5. Pour the pre-Hollandaise into the pint jar, and put the lid on loosely.
  6. Put the jar into the sous vide. The water level should be below the lid, but above the level of the stuff in the jar.
  7. Run the sous vide at 160°F for 90 minutes.
    —90 minutes later…
  8. Remove the jar (carefully, it’ll be hot) and remove the lid. Whisk the contents vigorously, then (and I cannot stress this enough) shove that whisk into your mouth and slurp the delicious Hollandaise from it. Then put it into the sink, NOT back into the jar. No, not even if you live alone.
  9. Lid the jar and put it into the fridge. It should keep for at least a week, assuming your whisk was clean.

When the time comes to serve the sauce, it’ll work well cold on sandwiches, or you can microwave a little bit of it for Eggs Benedict.

The Plot Thickens, AKA “I See What You Did There”

19th-century French chef Antonin Carême famously declared (in a book that got lots of traction) that there are five sauces mères or “Mother Sauces”: Espagnole, Velouté, Béchamel, Tomate, and Hollandaise. All other sauces are sauces petit, variations on the basics.

Of Carême’s five mother sauces, four are thickened with roux (butter and flour)³, while the fifth is a water-in-oil emulsion. My inner taxonomist screams, because that’s really just TWO basic sauces, so maybe the system should have been sauces mère et père, or just “saucy parents.”

The point here is that an ultra-simplified water-in-oil emulsion is literally THE MOTHER OF ALL MAYONNAISE.

Let me restate this more usefully: once you reduce water-in-oil emulsification to water, oil, and a binding agent, you can make any emulsified sauce you want to. In mayonnaise, the vinegar and lemon juice are “water,” the avocado oil is (SURPRISE!) “oil”, and the egg is the binding agent. The salt and mustard are irrelevant to the emulsification (provided you don’t add so much that they become relevant.)

You can make flavored mayo by messing around in the “irrelevant” column. Mother said it’s okay, really! For instance, you can make a nice Southwest seafood taco sauce by replacing the lemon and the vinegar with lime juice, using a dash of Cholula instead of mustard, and throwing in some cilantro. Did you want “spicy mayo” for sushi? Use rice vinegar and maybe two tablespoons of Sriracha instead of lemon juice, then toss in some minced ginger. As long as the general ratio of “watery” to “oily” stays the same, your mixture will emulsify deliciously.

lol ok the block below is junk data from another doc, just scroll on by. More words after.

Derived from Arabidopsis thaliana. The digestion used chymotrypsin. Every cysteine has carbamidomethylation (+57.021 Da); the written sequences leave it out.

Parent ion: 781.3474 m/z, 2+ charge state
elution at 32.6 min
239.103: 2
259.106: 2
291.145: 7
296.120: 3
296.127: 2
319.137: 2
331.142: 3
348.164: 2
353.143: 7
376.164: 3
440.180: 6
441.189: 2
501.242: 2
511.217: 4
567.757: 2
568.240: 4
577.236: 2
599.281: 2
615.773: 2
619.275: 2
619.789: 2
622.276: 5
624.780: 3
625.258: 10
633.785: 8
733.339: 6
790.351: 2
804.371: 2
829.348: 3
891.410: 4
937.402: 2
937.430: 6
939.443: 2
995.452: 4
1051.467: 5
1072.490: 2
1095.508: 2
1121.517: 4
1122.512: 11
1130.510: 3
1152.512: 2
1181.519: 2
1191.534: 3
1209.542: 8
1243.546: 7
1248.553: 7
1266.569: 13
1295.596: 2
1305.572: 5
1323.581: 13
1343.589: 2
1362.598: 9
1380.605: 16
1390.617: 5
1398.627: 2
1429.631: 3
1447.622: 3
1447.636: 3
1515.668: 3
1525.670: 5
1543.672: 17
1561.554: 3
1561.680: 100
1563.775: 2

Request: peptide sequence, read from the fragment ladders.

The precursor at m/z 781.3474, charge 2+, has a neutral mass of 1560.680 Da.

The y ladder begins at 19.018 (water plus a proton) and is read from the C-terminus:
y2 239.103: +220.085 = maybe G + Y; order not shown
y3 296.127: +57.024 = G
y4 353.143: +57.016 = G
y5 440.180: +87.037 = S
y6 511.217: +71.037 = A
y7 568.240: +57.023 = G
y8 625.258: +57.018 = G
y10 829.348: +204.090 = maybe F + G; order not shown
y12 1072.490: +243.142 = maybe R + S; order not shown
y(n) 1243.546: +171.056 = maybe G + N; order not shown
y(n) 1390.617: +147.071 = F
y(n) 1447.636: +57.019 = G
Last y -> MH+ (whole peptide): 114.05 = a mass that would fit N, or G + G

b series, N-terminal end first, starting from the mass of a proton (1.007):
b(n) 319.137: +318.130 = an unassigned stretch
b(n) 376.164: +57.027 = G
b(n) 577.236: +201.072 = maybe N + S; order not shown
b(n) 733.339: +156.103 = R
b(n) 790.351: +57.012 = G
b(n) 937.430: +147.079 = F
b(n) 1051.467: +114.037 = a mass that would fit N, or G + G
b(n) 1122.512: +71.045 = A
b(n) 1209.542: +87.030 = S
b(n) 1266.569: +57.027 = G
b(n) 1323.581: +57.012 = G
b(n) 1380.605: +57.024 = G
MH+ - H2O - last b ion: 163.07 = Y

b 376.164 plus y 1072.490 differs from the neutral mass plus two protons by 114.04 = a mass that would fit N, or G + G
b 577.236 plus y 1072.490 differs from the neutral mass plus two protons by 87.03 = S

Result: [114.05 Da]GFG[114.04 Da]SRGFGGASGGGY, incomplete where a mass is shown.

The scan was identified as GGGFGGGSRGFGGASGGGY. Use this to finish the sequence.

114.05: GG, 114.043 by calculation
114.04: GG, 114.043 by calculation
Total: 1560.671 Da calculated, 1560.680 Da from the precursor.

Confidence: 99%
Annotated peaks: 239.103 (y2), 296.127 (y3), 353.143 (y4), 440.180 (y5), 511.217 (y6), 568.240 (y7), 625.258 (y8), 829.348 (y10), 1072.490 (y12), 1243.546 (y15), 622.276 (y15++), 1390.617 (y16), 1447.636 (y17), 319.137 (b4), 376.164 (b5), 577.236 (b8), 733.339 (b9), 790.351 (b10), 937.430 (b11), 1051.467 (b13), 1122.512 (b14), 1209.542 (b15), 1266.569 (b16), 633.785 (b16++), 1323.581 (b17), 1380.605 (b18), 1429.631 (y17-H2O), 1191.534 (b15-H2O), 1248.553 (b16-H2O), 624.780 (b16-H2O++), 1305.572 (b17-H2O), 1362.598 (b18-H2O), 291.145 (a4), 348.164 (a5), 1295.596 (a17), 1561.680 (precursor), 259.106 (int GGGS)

Metrics For Science

The measurements in my recipes are all Imperial, which is problematic for two reasons:

  1. Imperial. Ugh.
  2. Milliliters are better than rounding to fractions of cups and spoons.

I’d switch to metric, but that would mean buying a bunch of kitchen stuff and learning new things, so it’s a project for a more ambitious day. Still, I recognize that if you really want to get fancy with your oil-in-water emulsifications, you’ll find that the metric system provides more consistent (especially with regards to the consistency of the sauce, hah!) results.

I’ve found a workaround, though, and that’s by using the lines on the immersion blender cup. My watery ingredients for a proven emulsion come halfway up to the 3-ounce line. The egg takes me up to the 3 ounce line, and I’m using 8 ounces of oil. This means my ratio of water to emulsifier to oil is 1.5 : 1.5 : 8. When I start messing around with other ingredients, I keep that ratio in mind, and use the lines on the blender cup to help me get the ratio correct. I also use it to keep track of what I did in case I need to change things on the next pass.

Would metric measurements be better? YES THEY WOULD please leave off with the pestering of the cartoonist and go update all the gear in your own dang kitchen.

But start by getting an immersion blender, because homemade mayo is, as I stated at the top of this essay, a million times better¹ than what comes out of a store-bought jar.

— notes —

¹ “A million times better” is sloppy math, but that didn’t stop me from using it twice. Fine. Let’s instead say that homemade mayonnaise is the thing casting the mayo-from-a-jar shadow on the wall of Plato’s Cave & Delicatessen.

² Now that you know how to make The Mother of All Mayo, those egg whites might be the elemental emulsifier for some (sorry-not-sorry) very saucy experimentation. You could also use them for an egg-white omelette, or perhaps a nice meringue.

³ Since roux is butter and flour, and butter is a water-in-oil emulsion, it should be possible to make a no-dairy/no-wheat roux using mayonnaise and corn starch and why are you looking at me like that?

⁴ My taxonomical howling is about a hundred and fifty years too late to get this bit of wordplay into all the best cookbooks. And even if I could yell back in time I’d be yelling in English, and I’m not a chef, so I don’t think Carême would listen to me.

⁵ Water-in-oil emulsion is also the mother of butter, and the mother of a long list of non-edible things, including industrial lubricants and hand lotions… although I suppose you could make your own hand lotion from edible ingredients and this is why I am not and never should be a chef.